Lack of impacts during early establishment highlights a short-term management window for minimizing invasions from perennial biomass crops

Natalie M. West, David P. Matlaga, Ranjan Muthukrishnan, Greg Spyreas, Nicholas R. Jordan, James D. Forester, Adam S. Davis

Research output: Contribution to journalArticlepeer-review


Managing intentional species introductions requires evaluating potential ecological risks. However, it is difficult to weigh costs and benefits when data about interactions between novel species and the communities they are introduced to are scarce. In anticipation of expanded cultivation of perennial biomass crops, we experimentally introduced Miscanthus sinensis and Miscanthus × giganteus (two non-native candidate biomass crops) into two different non-crop habitats (old field and flood-plain forest) to evaluate their establishment success and impact on ambient local communities. We followed these controlled introductions and the composition dynamics of the receiving communities over a 5-year period. Habitats differed widely in adult Miscanthus survival and reproduction potential between species, although seed persistence and seedling emergence were similar in the two biomass crops in both habitats. Few introductions survived in the floodplain forest habitat, and this mortality precluded analyses of their potential impacts there. In old field habitats, proportional survival ranged from 0.3 to 0.4, and plant survival and growth increased with age. However, there was no evidence of biomass crop species effects on community richness or evenness or strong impacts on the resident old field constituents across 5 years. These results suggest that Miscanthus species could establish outside of cultivated fields, but there will likely be a lag in any impacts on the receiving communities. Local North American invasions by M. sinensis and M. sacchariflorus display the potential for Miscanthus species to develop aggressively expanding populations. However, the weak short-term community-level impacts demonstrated in the current study indicate a clear management window in which eradicating species footholds is easily achieved, if they can be detected early enough. Diligent long-term monitoring, detection, and eradication plans are needed to successfully minimize harmful invasions from these biomass crops.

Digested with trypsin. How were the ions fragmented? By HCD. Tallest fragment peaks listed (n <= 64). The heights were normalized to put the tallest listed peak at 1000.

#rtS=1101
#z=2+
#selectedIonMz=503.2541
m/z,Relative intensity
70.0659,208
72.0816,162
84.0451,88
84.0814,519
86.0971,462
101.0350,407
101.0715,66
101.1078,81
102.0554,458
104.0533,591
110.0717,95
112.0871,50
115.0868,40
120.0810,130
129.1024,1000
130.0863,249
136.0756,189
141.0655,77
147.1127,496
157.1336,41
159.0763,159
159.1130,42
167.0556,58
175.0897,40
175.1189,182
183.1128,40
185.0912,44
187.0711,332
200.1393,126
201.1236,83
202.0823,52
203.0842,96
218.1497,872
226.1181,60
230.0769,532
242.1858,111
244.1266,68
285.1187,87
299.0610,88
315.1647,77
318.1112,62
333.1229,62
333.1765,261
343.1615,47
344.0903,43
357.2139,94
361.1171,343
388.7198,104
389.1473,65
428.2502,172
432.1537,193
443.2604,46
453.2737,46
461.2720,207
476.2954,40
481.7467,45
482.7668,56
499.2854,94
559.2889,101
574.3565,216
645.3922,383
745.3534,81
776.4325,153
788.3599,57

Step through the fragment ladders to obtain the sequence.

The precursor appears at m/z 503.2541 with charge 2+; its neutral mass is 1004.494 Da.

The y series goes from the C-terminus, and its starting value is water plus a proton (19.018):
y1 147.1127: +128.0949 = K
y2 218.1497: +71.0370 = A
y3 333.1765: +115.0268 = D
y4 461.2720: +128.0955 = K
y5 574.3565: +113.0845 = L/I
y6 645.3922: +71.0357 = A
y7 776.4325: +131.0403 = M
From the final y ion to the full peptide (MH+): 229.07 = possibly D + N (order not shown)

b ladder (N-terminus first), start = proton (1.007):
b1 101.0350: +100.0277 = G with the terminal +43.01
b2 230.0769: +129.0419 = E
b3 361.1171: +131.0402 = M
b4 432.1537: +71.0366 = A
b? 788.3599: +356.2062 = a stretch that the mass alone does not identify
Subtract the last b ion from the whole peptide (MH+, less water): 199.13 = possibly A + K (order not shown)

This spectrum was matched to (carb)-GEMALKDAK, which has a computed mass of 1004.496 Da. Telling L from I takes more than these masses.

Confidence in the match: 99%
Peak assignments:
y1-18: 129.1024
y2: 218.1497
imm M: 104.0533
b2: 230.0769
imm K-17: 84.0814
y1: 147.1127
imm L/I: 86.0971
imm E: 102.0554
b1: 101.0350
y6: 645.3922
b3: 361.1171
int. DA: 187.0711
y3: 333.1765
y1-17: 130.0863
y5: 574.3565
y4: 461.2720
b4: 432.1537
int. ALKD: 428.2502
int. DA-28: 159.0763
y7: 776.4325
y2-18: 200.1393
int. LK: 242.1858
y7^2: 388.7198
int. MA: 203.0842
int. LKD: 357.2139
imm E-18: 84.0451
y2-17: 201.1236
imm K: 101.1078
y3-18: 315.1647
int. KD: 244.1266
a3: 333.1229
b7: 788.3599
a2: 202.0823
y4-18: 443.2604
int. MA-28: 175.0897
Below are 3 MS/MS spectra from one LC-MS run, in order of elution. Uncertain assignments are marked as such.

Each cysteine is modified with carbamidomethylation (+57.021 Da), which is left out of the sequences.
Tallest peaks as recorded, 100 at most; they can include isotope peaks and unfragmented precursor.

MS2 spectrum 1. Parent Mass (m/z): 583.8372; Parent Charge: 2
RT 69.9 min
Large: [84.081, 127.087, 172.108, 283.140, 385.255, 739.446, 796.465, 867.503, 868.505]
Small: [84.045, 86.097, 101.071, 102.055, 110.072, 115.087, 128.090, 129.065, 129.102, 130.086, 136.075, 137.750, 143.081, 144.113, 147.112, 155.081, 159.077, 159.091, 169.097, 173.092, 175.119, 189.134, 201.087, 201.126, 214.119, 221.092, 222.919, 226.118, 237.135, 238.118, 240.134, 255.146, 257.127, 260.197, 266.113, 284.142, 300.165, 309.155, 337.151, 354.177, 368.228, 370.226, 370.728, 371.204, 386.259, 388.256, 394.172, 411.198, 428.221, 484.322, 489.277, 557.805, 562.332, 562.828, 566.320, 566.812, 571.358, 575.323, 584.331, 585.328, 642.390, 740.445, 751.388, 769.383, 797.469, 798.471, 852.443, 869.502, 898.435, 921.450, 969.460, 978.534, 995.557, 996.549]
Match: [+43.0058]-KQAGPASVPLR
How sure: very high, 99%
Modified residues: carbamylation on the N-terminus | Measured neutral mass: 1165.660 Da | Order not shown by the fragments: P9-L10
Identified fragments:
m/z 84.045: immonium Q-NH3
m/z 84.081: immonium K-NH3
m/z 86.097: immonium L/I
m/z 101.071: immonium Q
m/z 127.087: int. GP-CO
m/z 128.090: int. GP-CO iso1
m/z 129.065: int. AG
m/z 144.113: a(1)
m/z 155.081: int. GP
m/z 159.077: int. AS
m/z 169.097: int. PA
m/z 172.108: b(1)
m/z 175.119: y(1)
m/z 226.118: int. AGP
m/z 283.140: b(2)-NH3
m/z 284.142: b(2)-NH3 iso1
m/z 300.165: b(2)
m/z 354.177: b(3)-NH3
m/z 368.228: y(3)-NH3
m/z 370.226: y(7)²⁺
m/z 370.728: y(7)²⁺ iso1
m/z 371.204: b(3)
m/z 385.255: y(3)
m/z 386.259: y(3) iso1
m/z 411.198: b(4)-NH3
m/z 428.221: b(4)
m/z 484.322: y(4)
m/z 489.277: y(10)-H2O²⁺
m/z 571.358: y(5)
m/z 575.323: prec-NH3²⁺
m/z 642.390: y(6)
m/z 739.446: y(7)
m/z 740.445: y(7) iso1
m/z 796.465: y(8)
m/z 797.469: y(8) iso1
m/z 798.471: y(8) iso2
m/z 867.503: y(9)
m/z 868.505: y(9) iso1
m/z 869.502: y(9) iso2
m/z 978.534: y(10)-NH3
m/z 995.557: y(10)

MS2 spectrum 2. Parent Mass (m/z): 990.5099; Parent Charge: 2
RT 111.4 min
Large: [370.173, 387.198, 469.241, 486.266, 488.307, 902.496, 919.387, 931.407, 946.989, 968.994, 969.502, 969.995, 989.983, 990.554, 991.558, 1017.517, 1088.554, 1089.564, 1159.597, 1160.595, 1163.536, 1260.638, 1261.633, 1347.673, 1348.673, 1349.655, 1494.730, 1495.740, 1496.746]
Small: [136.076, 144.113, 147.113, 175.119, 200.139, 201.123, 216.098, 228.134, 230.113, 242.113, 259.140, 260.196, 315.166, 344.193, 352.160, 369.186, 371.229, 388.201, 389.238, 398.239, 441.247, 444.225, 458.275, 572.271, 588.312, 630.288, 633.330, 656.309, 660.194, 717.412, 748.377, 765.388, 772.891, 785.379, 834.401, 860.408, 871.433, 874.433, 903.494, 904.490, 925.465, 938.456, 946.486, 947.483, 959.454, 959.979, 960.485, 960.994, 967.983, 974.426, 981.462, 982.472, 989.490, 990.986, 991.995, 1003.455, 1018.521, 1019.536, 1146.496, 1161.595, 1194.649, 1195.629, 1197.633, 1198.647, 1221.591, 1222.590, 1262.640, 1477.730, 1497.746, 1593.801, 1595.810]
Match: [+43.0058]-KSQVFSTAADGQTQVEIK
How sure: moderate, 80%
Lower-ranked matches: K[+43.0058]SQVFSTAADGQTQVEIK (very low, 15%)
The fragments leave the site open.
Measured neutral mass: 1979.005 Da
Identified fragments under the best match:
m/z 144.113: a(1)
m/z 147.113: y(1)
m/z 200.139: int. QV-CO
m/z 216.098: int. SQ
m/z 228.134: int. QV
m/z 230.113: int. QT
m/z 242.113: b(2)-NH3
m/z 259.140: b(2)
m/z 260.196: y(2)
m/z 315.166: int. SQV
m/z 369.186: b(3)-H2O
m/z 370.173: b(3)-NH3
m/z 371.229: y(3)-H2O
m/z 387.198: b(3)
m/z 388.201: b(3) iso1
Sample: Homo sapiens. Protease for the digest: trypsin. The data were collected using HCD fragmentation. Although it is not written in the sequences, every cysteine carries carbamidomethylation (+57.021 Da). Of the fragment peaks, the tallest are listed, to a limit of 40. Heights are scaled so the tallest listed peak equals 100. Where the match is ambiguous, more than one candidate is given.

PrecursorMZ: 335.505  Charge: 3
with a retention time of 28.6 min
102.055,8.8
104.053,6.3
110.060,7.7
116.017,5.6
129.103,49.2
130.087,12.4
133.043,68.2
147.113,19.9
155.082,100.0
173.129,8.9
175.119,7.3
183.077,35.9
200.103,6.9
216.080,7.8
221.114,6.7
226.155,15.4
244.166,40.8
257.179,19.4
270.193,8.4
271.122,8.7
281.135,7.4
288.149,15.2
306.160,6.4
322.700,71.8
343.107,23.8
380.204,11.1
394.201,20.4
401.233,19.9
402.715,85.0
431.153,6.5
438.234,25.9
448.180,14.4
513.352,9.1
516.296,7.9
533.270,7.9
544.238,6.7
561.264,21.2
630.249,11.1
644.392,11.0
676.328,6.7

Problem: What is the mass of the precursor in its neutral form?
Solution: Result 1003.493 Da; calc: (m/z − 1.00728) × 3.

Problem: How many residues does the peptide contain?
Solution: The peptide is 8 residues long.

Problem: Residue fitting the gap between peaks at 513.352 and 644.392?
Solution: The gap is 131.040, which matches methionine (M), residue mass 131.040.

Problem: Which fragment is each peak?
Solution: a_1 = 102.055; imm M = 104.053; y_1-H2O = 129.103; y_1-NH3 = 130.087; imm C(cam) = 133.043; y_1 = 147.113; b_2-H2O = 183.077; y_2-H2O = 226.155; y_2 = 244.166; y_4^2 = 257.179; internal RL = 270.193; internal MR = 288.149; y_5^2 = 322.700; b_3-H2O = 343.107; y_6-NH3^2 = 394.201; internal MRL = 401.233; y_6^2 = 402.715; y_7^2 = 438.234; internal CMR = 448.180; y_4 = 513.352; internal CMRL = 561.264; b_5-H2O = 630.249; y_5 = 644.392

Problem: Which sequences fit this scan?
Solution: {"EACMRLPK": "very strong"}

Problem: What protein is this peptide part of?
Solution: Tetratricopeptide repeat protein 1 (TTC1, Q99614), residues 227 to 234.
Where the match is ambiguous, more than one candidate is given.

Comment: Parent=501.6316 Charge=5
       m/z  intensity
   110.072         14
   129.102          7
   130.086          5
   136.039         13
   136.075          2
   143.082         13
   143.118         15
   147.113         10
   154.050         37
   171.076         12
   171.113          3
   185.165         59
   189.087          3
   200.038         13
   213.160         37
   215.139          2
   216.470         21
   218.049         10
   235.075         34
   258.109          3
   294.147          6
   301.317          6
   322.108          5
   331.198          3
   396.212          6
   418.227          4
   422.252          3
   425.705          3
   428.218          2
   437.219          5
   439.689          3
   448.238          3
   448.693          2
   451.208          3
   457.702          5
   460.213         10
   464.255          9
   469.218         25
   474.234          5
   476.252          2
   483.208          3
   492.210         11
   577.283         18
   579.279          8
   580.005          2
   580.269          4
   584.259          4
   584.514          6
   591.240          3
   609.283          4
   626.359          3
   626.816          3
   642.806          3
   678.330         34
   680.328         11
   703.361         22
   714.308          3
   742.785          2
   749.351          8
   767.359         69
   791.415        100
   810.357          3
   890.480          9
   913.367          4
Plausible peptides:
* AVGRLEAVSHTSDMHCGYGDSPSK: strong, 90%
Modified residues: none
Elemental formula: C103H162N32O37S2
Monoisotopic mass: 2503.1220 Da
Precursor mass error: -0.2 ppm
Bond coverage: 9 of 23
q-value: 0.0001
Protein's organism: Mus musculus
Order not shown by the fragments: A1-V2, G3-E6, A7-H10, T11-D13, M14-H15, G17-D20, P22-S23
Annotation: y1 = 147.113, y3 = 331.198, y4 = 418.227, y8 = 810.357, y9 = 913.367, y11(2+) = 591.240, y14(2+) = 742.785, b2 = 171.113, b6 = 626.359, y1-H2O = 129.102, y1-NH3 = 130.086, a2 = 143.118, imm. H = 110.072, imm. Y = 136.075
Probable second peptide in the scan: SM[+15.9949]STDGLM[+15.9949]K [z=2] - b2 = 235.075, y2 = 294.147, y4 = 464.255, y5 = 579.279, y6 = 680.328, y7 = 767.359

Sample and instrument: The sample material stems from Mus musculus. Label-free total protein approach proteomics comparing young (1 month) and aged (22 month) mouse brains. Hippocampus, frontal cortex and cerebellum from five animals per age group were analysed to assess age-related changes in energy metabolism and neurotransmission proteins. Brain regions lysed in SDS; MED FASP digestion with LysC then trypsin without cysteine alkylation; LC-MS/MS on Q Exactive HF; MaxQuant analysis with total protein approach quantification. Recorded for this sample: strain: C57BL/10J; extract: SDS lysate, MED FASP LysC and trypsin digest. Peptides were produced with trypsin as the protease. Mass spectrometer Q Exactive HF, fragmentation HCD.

Original languageEnglish (US)
Article number767
JournalFrontiers in Plant Science
StatePublished - May 15 2017


  • Agroecosystems
  • Biomass crops
  • Controlled invasions
  • Impacts
  • Miscanthus

ASJC Scopus subject areas

  • Plant Science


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